Tory defends allowances rise
A SENIOR Tory with more than 40 years' public service last night defended proposals to increase his council allowances by 36%. Joe Pike, deputy Tory leader on Essex County Council, is set to receive an annual allowance of £24,119 to reflect what his boss, Lord Hanningfield, described as his "senior statesmen" status.
A SENIOR Tory with more than 40 years' public service last night defended proposals to increase his council allowances by 36%.
Joe Pike, deputy Tory leader on Essex County Council, is set to receive an annual allowance of £24,119 to reflect what his boss, Lord Hanningfield, described as his "senior statesmen" status.
The Halstead councillor and retired licensee currently receives £8,900 as his basic allowance, plus the same again for chairing the mid-Essex area forum – taking his total to £17,800.
But now Lord Hanningfield, leader of the council, wants to award his party deputy another £6,319 because he feels his workload justifies it.
You may also want to watch:
The move has been agreed by the Members' Allowance Independent Panel, but caused concern among opposition leaders at County Hall – Lib Dem leader Ken Jones and Labour leader Paul Sztumpf.
Both said they would question it when the full council meets on Tuesday.
- 1 Isaacs call police after quayside drinkers cause chaos outside bar
- 2 Theft of historic Royal Mail post boxes 'a worrying trend'
- 3 Driver arrested after 12-year-old boy 'seriously injured' in crash
- 4 Photos of suspected stolen dogs released in bid to find owners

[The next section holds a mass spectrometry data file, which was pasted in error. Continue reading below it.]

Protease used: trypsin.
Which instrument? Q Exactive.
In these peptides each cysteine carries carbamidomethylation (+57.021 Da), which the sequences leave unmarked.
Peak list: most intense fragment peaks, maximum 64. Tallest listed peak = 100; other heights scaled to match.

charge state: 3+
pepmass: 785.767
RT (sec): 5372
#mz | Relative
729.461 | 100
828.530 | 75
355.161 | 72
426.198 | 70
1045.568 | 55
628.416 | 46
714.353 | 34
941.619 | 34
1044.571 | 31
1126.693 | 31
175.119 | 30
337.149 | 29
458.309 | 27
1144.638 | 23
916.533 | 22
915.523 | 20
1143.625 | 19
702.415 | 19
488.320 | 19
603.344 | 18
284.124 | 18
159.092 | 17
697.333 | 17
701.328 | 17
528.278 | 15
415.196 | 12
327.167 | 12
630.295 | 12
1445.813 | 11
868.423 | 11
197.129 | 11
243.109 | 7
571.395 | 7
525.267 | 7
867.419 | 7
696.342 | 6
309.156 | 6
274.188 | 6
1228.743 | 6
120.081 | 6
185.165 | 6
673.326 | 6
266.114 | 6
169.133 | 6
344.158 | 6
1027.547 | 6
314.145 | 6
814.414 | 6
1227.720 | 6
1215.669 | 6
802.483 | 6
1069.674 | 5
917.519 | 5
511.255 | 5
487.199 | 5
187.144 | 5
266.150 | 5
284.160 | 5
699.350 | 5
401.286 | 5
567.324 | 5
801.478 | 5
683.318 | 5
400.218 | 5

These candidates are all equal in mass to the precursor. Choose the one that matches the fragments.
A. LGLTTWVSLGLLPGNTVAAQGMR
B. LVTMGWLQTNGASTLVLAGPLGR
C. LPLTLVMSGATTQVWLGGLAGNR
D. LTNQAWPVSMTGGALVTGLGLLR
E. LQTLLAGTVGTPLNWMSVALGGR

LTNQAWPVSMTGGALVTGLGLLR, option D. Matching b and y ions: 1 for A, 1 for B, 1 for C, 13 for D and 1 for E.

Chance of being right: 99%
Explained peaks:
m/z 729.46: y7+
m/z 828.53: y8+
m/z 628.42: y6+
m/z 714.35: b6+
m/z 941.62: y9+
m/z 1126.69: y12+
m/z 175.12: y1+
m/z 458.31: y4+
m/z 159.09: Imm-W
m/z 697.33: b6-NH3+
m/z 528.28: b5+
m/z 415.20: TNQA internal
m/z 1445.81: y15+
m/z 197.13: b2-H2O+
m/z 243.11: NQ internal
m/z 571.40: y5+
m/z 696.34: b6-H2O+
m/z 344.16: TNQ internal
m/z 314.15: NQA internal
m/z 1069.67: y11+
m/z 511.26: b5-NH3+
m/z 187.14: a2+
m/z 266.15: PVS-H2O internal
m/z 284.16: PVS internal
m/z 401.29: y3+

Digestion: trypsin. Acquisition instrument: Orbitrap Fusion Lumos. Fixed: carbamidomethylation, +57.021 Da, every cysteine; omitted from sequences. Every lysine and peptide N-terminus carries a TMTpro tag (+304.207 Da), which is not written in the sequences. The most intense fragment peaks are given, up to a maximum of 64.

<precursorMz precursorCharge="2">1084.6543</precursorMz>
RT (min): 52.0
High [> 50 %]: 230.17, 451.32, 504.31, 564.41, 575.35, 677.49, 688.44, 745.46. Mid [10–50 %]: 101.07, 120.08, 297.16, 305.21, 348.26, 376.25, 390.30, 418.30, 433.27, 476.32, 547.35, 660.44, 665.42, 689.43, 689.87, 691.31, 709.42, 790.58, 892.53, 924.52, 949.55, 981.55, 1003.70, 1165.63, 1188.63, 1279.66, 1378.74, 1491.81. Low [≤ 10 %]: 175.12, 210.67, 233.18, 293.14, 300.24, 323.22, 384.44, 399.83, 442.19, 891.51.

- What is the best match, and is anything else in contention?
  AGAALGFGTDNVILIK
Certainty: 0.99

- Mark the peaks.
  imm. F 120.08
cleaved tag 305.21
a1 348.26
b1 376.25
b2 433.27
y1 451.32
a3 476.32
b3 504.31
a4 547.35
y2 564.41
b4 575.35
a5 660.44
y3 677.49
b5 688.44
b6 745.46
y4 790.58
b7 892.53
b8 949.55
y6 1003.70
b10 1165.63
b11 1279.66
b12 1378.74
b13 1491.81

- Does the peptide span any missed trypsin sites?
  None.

- 5 'Has to go' - Town fans on Chambers' future, play-off hopes and who they want to see play
- 6 'I left the club in a more than decent place' - Lambert opens up on leaving Town
- 7 Man in hospital with head injury after late night assault
- 8 Essex home 'completely destroyed' by fire
- 9 Stephen Ward on play-offs belief, Cook's criticism and his future
- 10 Dog walker in his 60s assaulted at Stour Valley beauty spot
In particular, the official opposition Labour group, whose own deputy leader receives £7,360 on top of his basic allowance, said it would be discussing why Lord Hanningfield needed two number-twos: £29,150-a-year Peter Martin, the deputy leader of the council who is not deputy of the party.
Those duties are fulfilled by Mr Pike, who has a distinguished record of public service having served on councils in Essex since 1962, including a stint as chairman of Essex County Council two years ago.
Yesterday, he said he had just taken on major new responsibilities - he is now chairman of the first Children's Trust in Essex, which has been established under close Government supervision as a direct result of the damning Climbie report into social service childcare in the England.
He said: "This is a major project with an enormous amount of extra and important work co-ordinating activities.
"If the council grants this award, I'll be getting it because I have these new responsibilities, which are additional to the normal duties of the deputy leader."
Asked to describe his working day yesterday, he said: "Today's a relatively quiet one – I'm working from home checking and responding to emails from officers and councillors all morning.
"And this afternoon, I've got to go to County Hall for meetings with officers about the Children's Trust."
He added that on Wednesday this week, left home at 8am and only returned at 10pm having spent the whole day on council business.
But another retired pensioner, Tony Constable, who has been campaigning in Colchester against massive council tax hikes, said: "I hope this is not a case of councillors getting their noses further into the trough.
"It seems to me that it would perhaps be more acceptable to have maybe one off payments to remunerate Mr Pike for his extra work rather than an ongoing yearly allowance."
Last night, Lord Hanningfield said: "I don't think people realise how big a job helping to run the county is - Peter Martin's role is the executive deputy whereas Joe has completely different duties and both are needed.
He added: "Joe is also the main contact within the group for pastoral help and advice, bringing his experience and political acumen to bear as 'senior statesman'."